The fungal spores sit very loosely in the gills and are easily dislodged by a forager such as a bear or wolf, who typically feed off carrion, and are often responsible for dragging these corpses into the caves where Namira’s rot is found.
Bruising the caps is very easily done at this stage, especially by an animal feeding on the decaying corpse. The bruised fungus then releases powerful pheromones, far more concentrated than before, to induce extreme fear and panic into the creature who was feeding on it, which apparently can include even Falmer, from one report I received. The terrified animal (or falmer), now laden with spores will then flee, carrying the spores afield to infect more corpses in due time.
With a rather puzzling set of alchemical properties, it took time to unravel how these effects arose from the complex chemistry and biology of Namira’s rot. The fear pheromones were relatively easy to isolate, using gentle steam distillation to extract them from the fungus caps, particularly from the gills.
Interestingly enough, the effect of improving dexterity and concentration (often for potions used by jewelers, surgeons and dare I say it, thieves who specialise in lock picking) is not a single essence, but a combination of essences from two sharply contrasted functions in the fungus. The first essence greatly increases concentration due to a neurological response to the pheromones released by the gills. This essence creates a ‘tunnel vision’ effect, which makes the affected individual, in combination with their fear pheromones, want nothing more than to flee the vicinity as soon as possible.
The second set of essences reacts in a similar way to the mechanisms found in other touch sensitive mushrooms in that they act as a signal hormone that triggers the gills to widen. This allows more spores to fall out which increases the chance of successful reproduction.
Extraction of both, serendipitously, involves immersion in wood alcohol for several hours.
It is advised to ensure this is as strong an alcohol as possible, as the extract can easily cause lethal food poisoning due to contamination from the fungal substrate, and boiling the extract unfortunately renders it useless.
There is also an internal fluid present through the entire fungus, that exhibits strong regenerative properties. I assume it is this agent that is responsible for the rapid fruiting cycles the fungus exhibits. Extracted through the use of a basic press, a sustained heating at the boiling point of wood alcohol (no hotter) for three hours is sufficient to sterilize it, although I would advise the addition of some alcohol to be certain.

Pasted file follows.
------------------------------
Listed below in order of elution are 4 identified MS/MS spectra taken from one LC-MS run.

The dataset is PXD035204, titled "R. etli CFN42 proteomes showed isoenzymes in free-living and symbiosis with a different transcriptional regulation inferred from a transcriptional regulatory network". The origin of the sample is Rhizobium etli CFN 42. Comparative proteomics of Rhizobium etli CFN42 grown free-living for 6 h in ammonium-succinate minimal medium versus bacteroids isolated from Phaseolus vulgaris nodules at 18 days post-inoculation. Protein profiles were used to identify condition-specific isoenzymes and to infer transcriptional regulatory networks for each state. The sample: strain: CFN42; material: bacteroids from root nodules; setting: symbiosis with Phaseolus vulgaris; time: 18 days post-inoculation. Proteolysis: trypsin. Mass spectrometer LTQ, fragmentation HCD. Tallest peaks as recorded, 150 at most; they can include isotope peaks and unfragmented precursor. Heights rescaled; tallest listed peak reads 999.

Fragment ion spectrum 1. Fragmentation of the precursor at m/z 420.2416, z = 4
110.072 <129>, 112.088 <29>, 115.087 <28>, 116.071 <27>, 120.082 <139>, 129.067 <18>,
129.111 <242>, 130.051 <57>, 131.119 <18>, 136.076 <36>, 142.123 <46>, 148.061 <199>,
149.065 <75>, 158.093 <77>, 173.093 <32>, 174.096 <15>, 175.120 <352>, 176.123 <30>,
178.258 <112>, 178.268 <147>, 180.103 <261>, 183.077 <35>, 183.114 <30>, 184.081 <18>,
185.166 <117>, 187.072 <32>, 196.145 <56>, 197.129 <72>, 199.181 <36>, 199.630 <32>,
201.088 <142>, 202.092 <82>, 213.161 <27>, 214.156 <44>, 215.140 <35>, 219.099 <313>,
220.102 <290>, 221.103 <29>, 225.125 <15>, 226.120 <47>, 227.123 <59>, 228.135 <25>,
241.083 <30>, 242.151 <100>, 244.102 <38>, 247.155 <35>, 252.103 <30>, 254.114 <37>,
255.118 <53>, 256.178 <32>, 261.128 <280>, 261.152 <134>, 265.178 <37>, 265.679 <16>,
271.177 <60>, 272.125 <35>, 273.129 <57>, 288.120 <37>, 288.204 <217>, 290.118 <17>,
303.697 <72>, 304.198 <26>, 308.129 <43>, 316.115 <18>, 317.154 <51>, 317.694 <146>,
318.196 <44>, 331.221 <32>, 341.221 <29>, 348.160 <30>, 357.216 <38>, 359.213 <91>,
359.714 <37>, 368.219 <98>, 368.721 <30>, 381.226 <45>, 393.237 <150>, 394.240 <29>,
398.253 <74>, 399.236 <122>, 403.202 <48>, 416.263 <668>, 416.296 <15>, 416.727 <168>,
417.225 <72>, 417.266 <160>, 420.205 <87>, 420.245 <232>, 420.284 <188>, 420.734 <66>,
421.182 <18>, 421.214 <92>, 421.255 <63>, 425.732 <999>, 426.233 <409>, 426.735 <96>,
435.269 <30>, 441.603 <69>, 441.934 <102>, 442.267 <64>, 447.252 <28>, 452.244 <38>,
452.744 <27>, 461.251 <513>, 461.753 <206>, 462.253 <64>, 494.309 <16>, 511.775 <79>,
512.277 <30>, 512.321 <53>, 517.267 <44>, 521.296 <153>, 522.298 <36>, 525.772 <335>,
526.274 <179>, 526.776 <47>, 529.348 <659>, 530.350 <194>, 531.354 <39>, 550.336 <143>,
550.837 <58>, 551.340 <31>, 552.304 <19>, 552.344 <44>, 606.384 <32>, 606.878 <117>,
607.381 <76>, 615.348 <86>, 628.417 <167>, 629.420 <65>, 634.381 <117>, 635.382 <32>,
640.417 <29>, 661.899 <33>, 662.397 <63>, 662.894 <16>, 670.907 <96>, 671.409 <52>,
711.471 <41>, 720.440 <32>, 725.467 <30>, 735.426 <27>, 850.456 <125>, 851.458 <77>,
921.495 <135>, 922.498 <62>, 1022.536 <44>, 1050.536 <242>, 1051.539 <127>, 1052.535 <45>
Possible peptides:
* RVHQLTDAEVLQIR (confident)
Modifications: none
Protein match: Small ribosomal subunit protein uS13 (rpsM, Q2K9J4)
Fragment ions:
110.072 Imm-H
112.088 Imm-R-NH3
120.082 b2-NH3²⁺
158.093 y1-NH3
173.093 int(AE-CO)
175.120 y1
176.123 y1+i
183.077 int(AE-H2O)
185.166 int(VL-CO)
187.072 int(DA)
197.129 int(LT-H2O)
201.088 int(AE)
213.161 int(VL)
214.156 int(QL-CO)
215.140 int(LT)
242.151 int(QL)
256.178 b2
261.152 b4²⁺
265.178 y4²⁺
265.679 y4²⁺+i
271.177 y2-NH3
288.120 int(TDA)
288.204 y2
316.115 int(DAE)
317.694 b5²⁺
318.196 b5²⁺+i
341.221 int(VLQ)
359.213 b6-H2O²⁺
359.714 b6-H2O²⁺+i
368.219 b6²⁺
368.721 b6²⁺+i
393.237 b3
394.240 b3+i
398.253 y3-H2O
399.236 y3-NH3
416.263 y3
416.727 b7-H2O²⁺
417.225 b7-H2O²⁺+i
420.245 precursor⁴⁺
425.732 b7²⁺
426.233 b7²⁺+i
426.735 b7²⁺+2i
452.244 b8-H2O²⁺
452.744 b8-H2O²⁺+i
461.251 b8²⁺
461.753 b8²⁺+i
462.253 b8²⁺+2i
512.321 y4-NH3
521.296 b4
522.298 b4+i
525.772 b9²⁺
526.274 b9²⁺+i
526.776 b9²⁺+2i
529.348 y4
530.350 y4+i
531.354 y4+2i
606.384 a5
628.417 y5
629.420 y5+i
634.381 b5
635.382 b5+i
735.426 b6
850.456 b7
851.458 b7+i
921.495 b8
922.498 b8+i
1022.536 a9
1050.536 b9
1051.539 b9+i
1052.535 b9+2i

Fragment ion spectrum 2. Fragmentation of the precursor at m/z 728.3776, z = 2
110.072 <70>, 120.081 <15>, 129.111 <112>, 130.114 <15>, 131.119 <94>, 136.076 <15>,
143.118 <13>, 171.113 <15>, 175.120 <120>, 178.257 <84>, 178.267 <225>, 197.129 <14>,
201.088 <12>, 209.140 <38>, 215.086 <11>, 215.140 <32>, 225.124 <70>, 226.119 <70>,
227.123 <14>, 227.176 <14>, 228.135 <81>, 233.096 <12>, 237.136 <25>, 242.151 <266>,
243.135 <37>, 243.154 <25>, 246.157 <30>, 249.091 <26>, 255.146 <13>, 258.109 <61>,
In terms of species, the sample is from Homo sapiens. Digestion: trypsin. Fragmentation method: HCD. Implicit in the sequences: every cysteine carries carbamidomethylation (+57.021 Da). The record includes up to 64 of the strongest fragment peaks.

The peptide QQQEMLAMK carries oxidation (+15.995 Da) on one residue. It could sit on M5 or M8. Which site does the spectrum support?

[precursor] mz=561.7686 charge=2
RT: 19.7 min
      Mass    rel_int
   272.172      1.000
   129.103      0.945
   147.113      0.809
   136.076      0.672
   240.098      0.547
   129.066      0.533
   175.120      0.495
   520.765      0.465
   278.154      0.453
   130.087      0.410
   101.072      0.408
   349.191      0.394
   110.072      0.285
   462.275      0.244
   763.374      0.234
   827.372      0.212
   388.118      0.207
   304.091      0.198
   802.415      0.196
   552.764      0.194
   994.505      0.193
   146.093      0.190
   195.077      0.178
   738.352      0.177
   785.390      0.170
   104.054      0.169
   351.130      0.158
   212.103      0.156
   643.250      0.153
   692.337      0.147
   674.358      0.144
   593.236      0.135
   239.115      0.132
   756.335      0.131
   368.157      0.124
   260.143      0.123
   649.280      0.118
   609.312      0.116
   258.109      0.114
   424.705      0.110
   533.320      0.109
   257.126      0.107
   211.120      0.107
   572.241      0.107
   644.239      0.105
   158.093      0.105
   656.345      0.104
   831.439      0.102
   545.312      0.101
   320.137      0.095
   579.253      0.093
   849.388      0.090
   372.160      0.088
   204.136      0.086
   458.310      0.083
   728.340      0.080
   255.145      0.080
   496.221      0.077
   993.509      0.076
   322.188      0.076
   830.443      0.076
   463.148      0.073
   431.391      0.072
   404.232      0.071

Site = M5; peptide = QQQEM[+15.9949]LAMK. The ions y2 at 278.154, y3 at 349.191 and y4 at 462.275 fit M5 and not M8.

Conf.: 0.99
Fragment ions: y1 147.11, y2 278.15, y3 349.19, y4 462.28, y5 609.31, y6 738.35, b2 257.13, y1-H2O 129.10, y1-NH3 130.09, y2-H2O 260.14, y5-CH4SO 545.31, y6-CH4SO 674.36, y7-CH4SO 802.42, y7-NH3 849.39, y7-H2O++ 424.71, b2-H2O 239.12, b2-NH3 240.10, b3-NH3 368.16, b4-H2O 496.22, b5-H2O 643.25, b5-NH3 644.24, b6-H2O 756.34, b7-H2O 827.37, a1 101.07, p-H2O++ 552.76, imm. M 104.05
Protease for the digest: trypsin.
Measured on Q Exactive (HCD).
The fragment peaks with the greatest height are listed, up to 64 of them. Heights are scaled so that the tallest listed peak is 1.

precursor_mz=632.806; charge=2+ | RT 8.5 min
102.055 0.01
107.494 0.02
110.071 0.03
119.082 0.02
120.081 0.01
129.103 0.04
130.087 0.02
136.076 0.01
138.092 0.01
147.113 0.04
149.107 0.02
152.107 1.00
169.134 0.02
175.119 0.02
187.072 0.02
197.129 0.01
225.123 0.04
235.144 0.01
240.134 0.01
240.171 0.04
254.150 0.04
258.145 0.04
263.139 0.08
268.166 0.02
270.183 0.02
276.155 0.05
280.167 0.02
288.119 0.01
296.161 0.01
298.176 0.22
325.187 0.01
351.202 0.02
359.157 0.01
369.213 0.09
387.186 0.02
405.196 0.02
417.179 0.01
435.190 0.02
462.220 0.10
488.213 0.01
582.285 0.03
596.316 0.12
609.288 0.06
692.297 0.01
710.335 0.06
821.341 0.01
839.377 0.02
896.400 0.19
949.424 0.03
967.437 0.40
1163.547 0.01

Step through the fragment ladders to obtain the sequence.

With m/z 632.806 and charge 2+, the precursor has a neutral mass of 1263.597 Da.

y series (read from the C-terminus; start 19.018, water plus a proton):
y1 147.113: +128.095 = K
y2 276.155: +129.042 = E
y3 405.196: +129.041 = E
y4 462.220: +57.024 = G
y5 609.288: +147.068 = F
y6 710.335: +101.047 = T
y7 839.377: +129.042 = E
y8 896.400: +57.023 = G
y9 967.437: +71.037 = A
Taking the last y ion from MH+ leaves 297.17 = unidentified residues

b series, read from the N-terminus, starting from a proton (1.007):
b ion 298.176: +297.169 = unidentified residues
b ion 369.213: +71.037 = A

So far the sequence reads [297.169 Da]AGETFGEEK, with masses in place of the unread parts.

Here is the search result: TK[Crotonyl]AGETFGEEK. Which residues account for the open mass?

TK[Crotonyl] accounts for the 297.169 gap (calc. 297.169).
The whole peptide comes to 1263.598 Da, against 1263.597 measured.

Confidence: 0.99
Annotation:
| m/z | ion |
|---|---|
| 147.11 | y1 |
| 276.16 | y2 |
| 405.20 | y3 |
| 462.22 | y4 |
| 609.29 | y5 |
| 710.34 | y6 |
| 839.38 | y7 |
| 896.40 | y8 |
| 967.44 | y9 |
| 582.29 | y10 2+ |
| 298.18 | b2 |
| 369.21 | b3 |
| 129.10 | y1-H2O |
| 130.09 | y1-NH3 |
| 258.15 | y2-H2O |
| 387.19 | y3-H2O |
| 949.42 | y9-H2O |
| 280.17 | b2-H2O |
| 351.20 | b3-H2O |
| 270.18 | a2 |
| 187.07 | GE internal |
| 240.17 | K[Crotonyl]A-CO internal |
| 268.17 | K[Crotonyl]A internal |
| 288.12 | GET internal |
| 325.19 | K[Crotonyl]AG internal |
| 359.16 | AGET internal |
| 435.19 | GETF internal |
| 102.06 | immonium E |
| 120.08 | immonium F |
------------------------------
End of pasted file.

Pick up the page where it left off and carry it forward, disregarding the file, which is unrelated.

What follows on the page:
The final piece of the puzzle was its anti-magickal properties. After an initial meeting at the college of Winterhold, followed by a few months of angry correspondence*, it was determined that a subset of fear pheromones, which would normally be destroyed by the steam distillation process, was present. These specific fear pheromones attack the region of the brain responsible for controlling a person’s personal store of magicka, which may lead to spastic, involuntary releases of magicka. In a concentrated form it can deplete even a well disciplined mage’s store of magicka quite quickly. Extraction and isolation is quite difficult, and requires strict temperature control and use of reagents which are beyond the scope of this book.
* Author’s note: It is strongly advised that anyone attempting to cultivate this fungus should ensure that they, and their associates, have both an unwavering interest in mycology and an iron clad stomach. Unfortunately, in my case, my colleagues at Winterhold had neither the former nor the latter. Upon opening my sample box to show them one of the specimens I had cultivated, the smell resulted in several individuals almost immediately losing their breakfast. Following this, I was issued with a year’s ban from the College’s Arcanaeum, as well as threats of my being torn apart by Atronachs. A hefty compensation was required to clean the carpets and restore a first edition copy of a book on Dunmer ash magics that was being read on the other side of the room at the time. The smell is no joke.